Several seconds after he awoke, he heard a door open behind him. Soft footsteps approached his back and he heard a low voice.
“I presumed that my personal study might give us a bit more privacy than the cells in the dungeon,” the voice said. A tall man clad in the same branded armor walked to the front of him. He turned and stood directly between Aser and the torch, his figure silhouetted against the dim light at his back. Aser could make out nothing about his face except for a pair of flashing blue eyes that stared back at him.
“Allow me to introduce myself,” said the strange man. “I am Sukaz, head of the Guardians of the Priesthood. You won’t have heard of us, of course. We take great care to make sure of that. We find it makes our jobs easier.” As Aser’s head fully cleared, the rage returned, stronger than before.
“What have you done?” Aser said in a low growl.
“I have done nothing,” said Sukaz. “You, on the other hand, have committed several acts of murder, put the people of the city into a panic and almost ruined many years of hard work.”
“You know what I mean,” said Aser. “What was that?!” The rage was evident in his voice. He saw a flash of white as Sukaz grinned at him.
“Ah,” said Sukaz. “You mean what was in the sarcophagus. But you don’t need me to tell you that. You knew the moment you saw it, whether you want to believe it or not.” Aser thought back to hours before, when he gazed into the great stone coffin. There was a corpse inside, but it was no demon. It was the body of a woman. She was tall, beautiful and regal. He had seen the skin of the body shine faintly, bathing the inside of the sarcophagus with light. Aser said his next words slowly and deliberately, rage permeating every syllable.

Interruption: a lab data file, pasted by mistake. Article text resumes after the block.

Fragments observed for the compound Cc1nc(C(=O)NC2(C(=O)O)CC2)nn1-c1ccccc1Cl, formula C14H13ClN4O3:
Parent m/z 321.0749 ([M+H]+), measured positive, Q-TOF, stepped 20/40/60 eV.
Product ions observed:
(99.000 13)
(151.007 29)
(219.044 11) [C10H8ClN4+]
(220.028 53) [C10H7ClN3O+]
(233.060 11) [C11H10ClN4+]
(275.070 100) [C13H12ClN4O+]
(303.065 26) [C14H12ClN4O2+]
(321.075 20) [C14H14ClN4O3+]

“You have slaughtered a god.”
“Yes, repeatedly,” said Sukaz. Aser leapt from the chair he was seated in, his hands going for Sukaz’s throat. As soon as he had risen, the man’s fist crashed directly into his jaw. He fell back onto the chair painfully, tasting blood and feeling that two teeth were missing from the right side of his jaw. “Do not think that you can kill me as easily as a few pampered high priests, boy. Luck has been on your side thus far. It will not be again.” Aser drew himself back up in the chair, but remained seated. He glared back at the man in front of him, tears beginning to well up in his eyes.
“How in the name of all that is holy can you do such a thing?” asked Aser, his voice nearly breaking.
“To be fair,” said Sukaz with a maddening tone of superiority, “I have never killed her myself. You can credit your illustrious priesthood with that. As for why, they do it because of the one thing that drives all men.”
“And that is?”